Field of Science

Key Limpets

On two occasions before, I've presented you with members of the Fissurellidae, the keyhole and slit limpets. It's time for a return visit to the fissurellids, in the form of the diverse keyhole limpet genus Diodora.

Various views of shell of Diodora italica, copyright H. Zell.


Species have been assigned to Diodora from coastal waters pretty much around the world except for the coolest regions. They are small to moderate-size limpets, the largest species growing about three centimetres in length and two centimetres in height. The shell opens through a 'keyhole' at the apex through which the animal ejects waste matter and water that has been passed over the gills. The internal margin of this keyhole is surrounded by a callus on the underside of the shell; a distinguishing feature of Diodora is that this callus is posteriorly truncate. The external ornament of the shell is cancellate (arranged in a criss-cross pattern) and the margin of the shell is internally crenulated (Moore 1960). Moore (1960) listed three subgenera of Diodora distinguished by features of the keyhole shape and position but Herbert (1989) notes that these subgenera are not clearly distinct. A phylogenetic analysis of the fissurellids by Cunha et al. (2019) did recognise a clade including the majority of Diodora species analysed. However, species from the eastern Pacific formed a disjunct clade that may prove to warrant recognition as a separate genus.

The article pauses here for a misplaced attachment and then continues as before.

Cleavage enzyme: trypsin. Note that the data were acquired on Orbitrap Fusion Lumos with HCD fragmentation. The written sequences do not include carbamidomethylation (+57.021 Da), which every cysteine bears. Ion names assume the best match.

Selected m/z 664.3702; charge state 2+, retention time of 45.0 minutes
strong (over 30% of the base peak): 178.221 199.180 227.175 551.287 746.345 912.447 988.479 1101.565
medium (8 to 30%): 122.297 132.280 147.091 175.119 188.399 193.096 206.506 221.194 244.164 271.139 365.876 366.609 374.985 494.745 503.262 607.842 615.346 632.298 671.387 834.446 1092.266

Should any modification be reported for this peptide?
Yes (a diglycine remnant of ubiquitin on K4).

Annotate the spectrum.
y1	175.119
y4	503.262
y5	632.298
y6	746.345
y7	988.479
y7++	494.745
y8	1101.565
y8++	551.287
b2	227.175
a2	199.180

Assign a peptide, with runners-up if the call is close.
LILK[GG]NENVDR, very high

As far as is known, Diodora species have a long lifespan, surviving for some ten to twenty years. They do not have a planktonic larva; young Diodora hatch directly from the egg as benthic crawlers. For the most part, they are presumed to graze on algae in the manner of other fissurellids and limpets. However, the northeastern Australian species D. galeata has been found feeding on the soft tissues of coral (Stella 2012), a habit that went unrecognised until fairly recently owing to the animal's cryptic nature, hiding deep among the branches of the host. Whether other Diodora species might exhibit similar lifestyles would require further investigation.

REFERENCES

Cunha, T. J., S. Lemer, P. Bouchet, Y. Kano & G. Giribet. 2019. Putting keyhole limpets on the map: phylogeny and biogeography of the globally distributed marine family Fissurellidae (Vetigastropoda, Mollusca). Molecular Phylogenetics and Evolution 135: 249–269.

Herbert, D. G. 1989. A remarkable new species of Diodora/i> Gray, 1821 from south-east Africa (Mollusca: Gastropoda: Fissurellidae). Annals of the Natal Museum 30: 173–176.

Moore, R. C. (ed.) 1960. Treatise on Invertebrate Paleontology pt I. Mollusca 1. Mollusca—general features, Scaphopoda, Amphineura, Monoplacophora, Gastropoda—general features, Archaeogastropoda and some (mainly Paleozoic) Caenogastropoda and Opisthobranchia. Geological Society of America, Inc. and University of Kansas Press.

Stella, J. S. 2012. Evidence of corallivory by the keyhole limpet Diodora galeata. Coral Reefs 31: 579.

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